If you’re reading this blog post, you probably don’t live on the South Side.
Ald. Sandi Jackson estimates that only 20 percent of the homes in her 7th Ward have access to the Internet -- “and that’s being generous.” When Jackson tried to upgrade from dial-up to broadband in 2005, she was told the service was available in Hyde Park and the south suburbs -- but not inbetween.
“Even now, we don’t have access in broad areas of the ward to broadband,” she said.
The local libraries only have two computers apiece, which means schoolchildren and senior have to line up for Internet sessions limited to half an hour. That’s tough for kids who need Google and Wikipedia to research papers. When Jackson held a job fair, 90 percent of the employers required applications online. Most of the applicants didn’t even have e-mail addresses.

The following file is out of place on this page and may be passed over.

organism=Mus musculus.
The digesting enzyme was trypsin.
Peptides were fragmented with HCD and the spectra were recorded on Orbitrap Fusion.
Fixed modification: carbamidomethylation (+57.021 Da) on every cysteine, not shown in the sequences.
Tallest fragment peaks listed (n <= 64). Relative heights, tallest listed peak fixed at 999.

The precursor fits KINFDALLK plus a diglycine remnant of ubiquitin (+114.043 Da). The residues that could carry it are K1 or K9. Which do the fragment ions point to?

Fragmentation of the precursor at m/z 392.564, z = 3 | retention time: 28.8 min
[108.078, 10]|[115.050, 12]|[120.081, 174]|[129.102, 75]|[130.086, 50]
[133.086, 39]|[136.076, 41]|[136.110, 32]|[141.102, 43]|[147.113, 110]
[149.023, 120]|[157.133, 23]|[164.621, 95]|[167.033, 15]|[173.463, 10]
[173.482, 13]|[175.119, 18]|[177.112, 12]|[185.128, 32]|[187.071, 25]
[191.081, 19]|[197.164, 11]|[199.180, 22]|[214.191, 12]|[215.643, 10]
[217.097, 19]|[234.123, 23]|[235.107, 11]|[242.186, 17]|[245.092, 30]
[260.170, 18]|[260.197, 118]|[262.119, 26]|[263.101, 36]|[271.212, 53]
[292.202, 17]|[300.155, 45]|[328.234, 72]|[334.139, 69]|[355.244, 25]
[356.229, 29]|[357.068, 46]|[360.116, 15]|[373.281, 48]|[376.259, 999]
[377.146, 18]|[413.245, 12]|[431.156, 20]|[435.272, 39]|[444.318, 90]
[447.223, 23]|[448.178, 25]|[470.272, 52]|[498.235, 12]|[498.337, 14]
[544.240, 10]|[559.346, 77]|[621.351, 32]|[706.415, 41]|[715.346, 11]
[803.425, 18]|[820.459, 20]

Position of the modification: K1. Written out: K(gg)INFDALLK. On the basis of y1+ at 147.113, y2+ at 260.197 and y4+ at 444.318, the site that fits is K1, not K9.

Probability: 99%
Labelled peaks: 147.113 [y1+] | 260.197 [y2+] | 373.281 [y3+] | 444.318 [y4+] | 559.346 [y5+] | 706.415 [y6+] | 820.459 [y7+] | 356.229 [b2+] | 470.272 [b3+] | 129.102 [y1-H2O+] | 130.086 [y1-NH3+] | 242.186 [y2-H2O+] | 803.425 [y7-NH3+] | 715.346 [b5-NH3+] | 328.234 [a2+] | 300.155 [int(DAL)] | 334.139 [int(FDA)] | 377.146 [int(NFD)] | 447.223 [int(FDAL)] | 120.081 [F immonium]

To connect the South Side with the Internet, Jackson recently held a Help Close the Digital Divide Benefit at Rumba, gathering $10,000 in pledges to repair and load software into computers donated by ward businesses. Jackson plans to set up 20 computers at the New Beginnings Technology Access Center, 7229 S. Exchange Ave., so South Siders can surf the Web whenever they need it.
Up until now, volunteers have been hauling Jackson’s old campaign computers around to churches, teaching classes in computer literacy. Since the ward is so un-wired, they have to make phone calls and leaflet liquor stores to bring in students. Seniors are excited to get their first e-mail addresses. In a neighborhood with few supermarkets, and many carless households, they’re excited to find they can order groceries online -- until they find out that Peapod doesn’t deliver to 95th and Jeffery.
“On the entire South Side and West Side, there’s a void in access to the Internet,” Jackson said. “This is like a secret society that lives among us.”